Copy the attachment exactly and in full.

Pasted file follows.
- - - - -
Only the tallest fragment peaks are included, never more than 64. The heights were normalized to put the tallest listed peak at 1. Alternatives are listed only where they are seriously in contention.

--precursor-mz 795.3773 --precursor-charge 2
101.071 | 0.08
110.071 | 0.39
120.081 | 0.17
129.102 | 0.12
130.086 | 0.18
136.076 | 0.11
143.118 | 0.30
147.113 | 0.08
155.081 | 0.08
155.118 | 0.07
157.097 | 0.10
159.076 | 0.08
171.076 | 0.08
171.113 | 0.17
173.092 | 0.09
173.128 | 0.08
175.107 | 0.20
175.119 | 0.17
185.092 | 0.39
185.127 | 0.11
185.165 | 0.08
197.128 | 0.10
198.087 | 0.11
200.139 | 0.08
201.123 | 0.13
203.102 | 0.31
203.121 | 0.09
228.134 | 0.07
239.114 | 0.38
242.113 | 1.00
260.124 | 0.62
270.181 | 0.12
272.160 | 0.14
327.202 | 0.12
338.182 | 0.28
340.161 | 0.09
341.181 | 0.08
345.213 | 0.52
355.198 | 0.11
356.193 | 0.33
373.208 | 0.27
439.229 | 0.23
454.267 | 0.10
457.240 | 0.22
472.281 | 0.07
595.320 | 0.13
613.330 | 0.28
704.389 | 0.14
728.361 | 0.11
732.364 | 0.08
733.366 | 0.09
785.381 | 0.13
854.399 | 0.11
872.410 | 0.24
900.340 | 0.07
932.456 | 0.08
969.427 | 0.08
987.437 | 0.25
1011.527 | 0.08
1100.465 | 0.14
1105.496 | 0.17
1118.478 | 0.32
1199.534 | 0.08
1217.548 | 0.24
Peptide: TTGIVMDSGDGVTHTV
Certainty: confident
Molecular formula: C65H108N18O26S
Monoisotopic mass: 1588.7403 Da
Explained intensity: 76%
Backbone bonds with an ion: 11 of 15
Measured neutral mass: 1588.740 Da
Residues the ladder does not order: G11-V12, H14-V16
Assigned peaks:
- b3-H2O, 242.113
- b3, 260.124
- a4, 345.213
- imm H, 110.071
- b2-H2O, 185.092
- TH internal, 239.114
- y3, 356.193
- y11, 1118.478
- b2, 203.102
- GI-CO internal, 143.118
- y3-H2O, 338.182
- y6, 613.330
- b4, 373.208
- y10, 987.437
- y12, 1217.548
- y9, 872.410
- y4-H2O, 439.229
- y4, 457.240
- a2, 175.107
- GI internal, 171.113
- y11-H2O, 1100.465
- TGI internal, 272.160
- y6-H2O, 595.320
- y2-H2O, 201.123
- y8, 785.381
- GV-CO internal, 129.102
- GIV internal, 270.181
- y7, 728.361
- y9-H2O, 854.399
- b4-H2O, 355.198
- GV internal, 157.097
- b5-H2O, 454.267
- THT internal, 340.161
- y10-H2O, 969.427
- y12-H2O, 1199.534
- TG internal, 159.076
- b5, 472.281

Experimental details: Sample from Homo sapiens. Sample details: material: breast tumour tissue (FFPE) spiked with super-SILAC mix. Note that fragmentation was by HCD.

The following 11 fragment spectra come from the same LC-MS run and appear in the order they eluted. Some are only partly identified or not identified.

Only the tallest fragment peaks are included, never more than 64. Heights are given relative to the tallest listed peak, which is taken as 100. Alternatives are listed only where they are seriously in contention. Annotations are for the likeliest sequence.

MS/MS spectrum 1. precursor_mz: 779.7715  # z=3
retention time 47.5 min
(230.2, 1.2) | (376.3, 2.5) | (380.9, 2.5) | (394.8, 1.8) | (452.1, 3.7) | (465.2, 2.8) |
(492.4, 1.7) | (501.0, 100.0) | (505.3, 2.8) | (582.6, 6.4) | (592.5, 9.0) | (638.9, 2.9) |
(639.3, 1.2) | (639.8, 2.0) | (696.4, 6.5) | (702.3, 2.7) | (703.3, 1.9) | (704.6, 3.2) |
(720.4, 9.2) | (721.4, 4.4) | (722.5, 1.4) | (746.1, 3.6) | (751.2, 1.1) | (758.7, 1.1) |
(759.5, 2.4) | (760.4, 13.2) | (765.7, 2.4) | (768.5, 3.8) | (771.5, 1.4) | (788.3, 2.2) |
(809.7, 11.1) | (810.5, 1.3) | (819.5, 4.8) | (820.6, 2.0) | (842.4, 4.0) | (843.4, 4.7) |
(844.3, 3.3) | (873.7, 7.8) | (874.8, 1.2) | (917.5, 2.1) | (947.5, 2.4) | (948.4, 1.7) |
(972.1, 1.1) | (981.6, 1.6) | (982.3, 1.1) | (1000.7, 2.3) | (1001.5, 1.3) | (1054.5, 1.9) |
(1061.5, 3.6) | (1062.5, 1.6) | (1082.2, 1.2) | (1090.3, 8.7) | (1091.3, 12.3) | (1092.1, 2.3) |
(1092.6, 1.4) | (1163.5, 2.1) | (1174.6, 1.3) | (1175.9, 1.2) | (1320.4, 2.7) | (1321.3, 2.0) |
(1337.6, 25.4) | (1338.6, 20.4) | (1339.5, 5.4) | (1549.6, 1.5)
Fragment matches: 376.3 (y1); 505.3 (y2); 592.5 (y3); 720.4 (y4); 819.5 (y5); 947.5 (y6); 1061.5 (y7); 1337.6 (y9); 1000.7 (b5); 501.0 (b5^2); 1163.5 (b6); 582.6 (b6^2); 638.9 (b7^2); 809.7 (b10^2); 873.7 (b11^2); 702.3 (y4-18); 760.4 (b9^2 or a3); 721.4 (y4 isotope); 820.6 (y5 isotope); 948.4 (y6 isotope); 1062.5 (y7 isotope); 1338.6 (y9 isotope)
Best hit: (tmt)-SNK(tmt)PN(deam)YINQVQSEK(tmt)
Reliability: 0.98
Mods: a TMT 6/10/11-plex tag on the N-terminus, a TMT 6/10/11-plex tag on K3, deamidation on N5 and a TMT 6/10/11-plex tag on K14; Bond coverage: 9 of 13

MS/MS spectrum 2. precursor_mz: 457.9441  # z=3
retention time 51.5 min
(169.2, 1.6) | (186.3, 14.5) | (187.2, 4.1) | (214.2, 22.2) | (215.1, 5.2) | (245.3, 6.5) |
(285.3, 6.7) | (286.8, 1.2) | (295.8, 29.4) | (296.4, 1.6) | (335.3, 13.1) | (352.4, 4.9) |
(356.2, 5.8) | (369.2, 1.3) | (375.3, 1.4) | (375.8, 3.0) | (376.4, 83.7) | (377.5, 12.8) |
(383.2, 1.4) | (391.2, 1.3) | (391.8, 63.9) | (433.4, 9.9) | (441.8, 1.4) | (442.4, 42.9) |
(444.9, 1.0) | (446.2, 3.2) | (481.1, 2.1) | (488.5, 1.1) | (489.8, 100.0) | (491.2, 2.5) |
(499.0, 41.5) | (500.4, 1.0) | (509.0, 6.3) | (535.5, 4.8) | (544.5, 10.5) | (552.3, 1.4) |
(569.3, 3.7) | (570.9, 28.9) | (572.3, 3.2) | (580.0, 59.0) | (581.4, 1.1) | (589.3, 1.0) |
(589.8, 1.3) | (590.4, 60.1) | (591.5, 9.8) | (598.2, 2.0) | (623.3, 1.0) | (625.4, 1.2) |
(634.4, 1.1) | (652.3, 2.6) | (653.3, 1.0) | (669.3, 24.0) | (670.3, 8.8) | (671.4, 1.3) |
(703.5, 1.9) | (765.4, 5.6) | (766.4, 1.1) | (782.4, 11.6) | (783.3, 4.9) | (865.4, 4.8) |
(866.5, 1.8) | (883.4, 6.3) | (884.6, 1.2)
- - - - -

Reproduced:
Only the tallest fragment peaks are included, never more than 64. The heights were normalized to put the tallest listed peak at 1. Alternatives are listed only where they are seriously in contention.

--precursor-mz 795.3773 --precursor-charge 2
101.071 | 0.08
110.071 | 0.39
120.081 | 0.17
129.102 | 0.12
130.086 | 0.18
136.076 | 0.11
143.118 | 0.30
147.113 | 0.08
155.081 | 0.08
155.118 | 0.07
157.097 | 0.10
159.076 | 0.08
171.076 | 0.08
171.113 | 0.17
173.092 | 0.09
173.128 | 0.08
175.107 | 0.20
175.119 | 0.17
185.092 | 0.39
185.127 | 0.11
185.165 | 0.08
197.128 | 0.10
198.087 | 0.11
200.139 | 0.08
201.123 | 0.13
203.102 | 0.31
203.121 | 0.09
228.134 | 0.07
239.114 | 0.38
242.113 | 1.00
260.124 | 0.62
270.181 | 0.12
272.160 | 0.14
327.202 | 0.12
338.182 | 0.28
340.161 | 0.09
341.181 | 0.08
345.213 | 0.52
355.198 | 0.11
356.193 | 0.33
373.208 | 0.27
439.229 | 0.23
454.267 | 0.10
457.240 | 0.22
472.281 | 0.07
595.320 | 0.13
613.330 | 0.28
704.389 | 0.14
728.361 | 0.11
732.364 | 0.08
733.366 | 0.09
785.381 | 0.13
854.399 | 0.11
872.410 | 0.24
900.340 | 0.07
932.456 | 0.08
969.427 | 0.08
987.437 | 0.25
1011.527 | 0.08
1100.465 | 0.14
1105.496 | 0.17
1118.478 | 0.32
1199.534 | 0.08
1217.548 | 0.24
Peptide: TTGIVMDSGDGVTHTV
Certainty: confident
Molecular formula: C65H108N18O26S
Monoisotopic mass: 1588.7403 Da
Explained intensity: 76%
Backbone bonds with an ion: 11 of 15
Measured neutral mass: 1588.740 Da
Residues the ladder does not order: G11-V12, H14-V16
Assigned peaks:
- b3-H2O, 242.113
- b3, 260.124
- a4, 345.213
- imm H, 110.071
- b2-H2O, 185.092
- TH internal, 239.114
- y3, 356.193
- y11, 1118.478
- b2, 203.102
- GI-CO internal, 143.118
- y3-H2O, 338.182
- y6, 613.330
- b4, 373.208
- y10, 987.437
- y12, 1217.548
- y9, 872.410
- y4-H2O, 439.229
- y4, 457.240
- a2, 175.107
- GI internal, 171.113
- y11-H2O, 1100.465
- TGI internal, 272.160
- y6-H2O, 595.320
- y2-H2O, 201.123
- y8, 785.381
- GV-CO internal, 129.102
- GIV internal, 270.181
- y7, 728.361
- y9-H2O, 854.399
- b4-H2O, 355.198
- GV internal, 157.097
- b5-H2O, 454.267
- THT internal, 340.161
- y10-H2O, 969.427
- y12-H2O, 1199.534
- TG internal, 159.076
- b5, 472.281

Experimental details: Sample from Homo sapiens. Sample details: material: breast tumour tissue (FFPE) spiked with super-SILAC mix. Note that fragmentation was by HCD.

The following 11 fragment spectra come from the same LC-MS run and appear in the order they eluted. Some are only partly identified or not identified.

Only the tallest fragment peaks are included, never more than 64. Heights are given relative to the tallest listed peak, which is taken as 100. Alternatives are listed only where they are seriously in contention. Annotations are for the likeliest sequence.

MS/MS spectrum 1. precursor_mz: 779.7715  # z=3
retention time 47.5 min
(230.2, 1.2) | (376.3, 2.5) | (380.9, 2.5) | (394.8, 1.8) | (452.1, 3.7) | (465.2, 2.8) |
(492.4, 1.7) | (501.0, 100.0) | (505.3, 2.8) | (582.6, 6.4) | (592.5, 9.0) | (638.9, 2.9) |
(639.3, 1.2) | (639.8, 2.0) | (696.4, 6.5) | (702.3, 2.7) | (703.3, 1.9) | (704.6, 3.2) |
(720.4, 9.2) | (721.4, 4.4) | (722.5, 1.4) | (746.1, 3.6) | (751.2, 1.1) | (758.7, 1.1) |
(759.5, 2.4) | (760.4, 13.2) | (765.7, 2.4) | (768.5, 3.8) | (771.5, 1.4) | (788.3, 2.2) |
(809.7, 11.1) | (810.5, 1.3) | (819.5, 4.8) | (820.6, 2.0) | (842.4, 4.0) | (843.4, 4.7) |
(844.3, 3.3) | (873.7, 7.8) | (874.8, 1.2) | (917.5, 2.1) | (947.5, 2.4) | (948.4, 1.7) |
(972.1, 1.1) | (981.6, 1.6) | (982.3, 1.1) | (1000.7, 2.3) | (1001.5, 1.3) | (1054.5, 1.9) |
(1061.5, 3.6) | (1062.5, 1.6) | (1082.2, 1.2) | (1090.3, 8.7) | (1091.3, 12.3) | (1092.1, 2.3) |
(1092.6, 1.4) | (1163.5, 2.1) | (1174.6, 1.3) | (1175.9, 1.2) | (1320.4, 2.7) | (1321.3, 2.0) |
(1337.6, 25.4) | (1338.6, 20.4) | (1339.5, 5.4) | (1549.6, 1.5)
Fragment matches: 376.3 (y1); 505.3 (y2); 592.5 (y3); 720.4 (y4); 819.5 (y5); 947.5 (y6); 1061.5 (y7); 1337.6 (y9); 1000.7 (b5); 501.0 (b5^2); 1163.5 (b6); 582.6 (b6^2); 638.9 (b7^2); 809.7 (b10^2); 873.7 (b11^2); 702.3 (y4-18); 760.4 (b9^2 or a3); 721.4 (y4 isotope); 820.6 (y5 isotope); 948.4 (y6 isotope); 1062.5 (y7 isotope); 1338.6 (y9 isotope)
Best hit: (tmt)-SNK(tmt)PN(deam)YINQVQSEK(tmt)
Reliability: 0.98
Mods: a TMT 6/10/11-plex tag on the N-terminus, a TMT 6/10/11-plex tag on K3, deamidation on N5 and a TMT 6/10/11-plex tag on K14; Bond coverage: 9 of 13

MS/MS spectrum 2. precursor_mz: 457.9441  # z=3
retention time 51.5 min
(169.2, 1.6) | (186.3, 14.5) | (187.2, 4.1) | (214.2, 22.2) | (215.1, 5.2) | (245.3, 6.5) |
(285.3, 6.7) | (286.8, 1.2) | (295.8, 29.4) | (296.4, 1.6) | (335.3, 13.1) | (352.4, 4.9) |
(356.2, 5.8) | (369.2, 1.3) | (375.3, 1.4) | (375.8, 3.0) | (376.4, 83.7) | (377.5, 12.8) |
(383.2, 1.4) | (391.2, 1.3) | (391.8, 63.9) | (433.4, 9.9) | (441.8, 1.4) | (442.4, 42.9) |
(444.9, 1.0) | (446.2, 3.2) | (481.1, 2.1) | (488.5, 1.1) | (489.8, 100.0) | (491.2, 2.5) |
(499.0, 41.5) | (500.4, 1.0) | (509.0, 6.3) | (535.5, 4.8) | (544.5, 10.5) | (552.3, 1.4) |
(569.3, 3.7) | (570.9, 28.9) | (572.3, 3.2) | (580.0, 59.0) | (581.4, 1.1) | (589.3, 1.0) |
(589.8, 1.3) | (590.4, 60.1) | (591.5, 9.8) | (598.2, 2.0) | (623.3, 1.0) | (625.4, 1.2) |
(634.4, 1.1) | (652.3, 2.6) | (653.3, 1.0) | (669.3, 24.0) | (670.3, 8.8) | (671.4, 1.3) |
(703.5, 1.9) | (765.4, 5.6) | (766.4, 1.1) | (782.4, 11.6) | (783.3, 4.9) | (865.4, 4.8) |
(866.5, 1.8) | (883.4, 6.3) | (884.6, 1.2)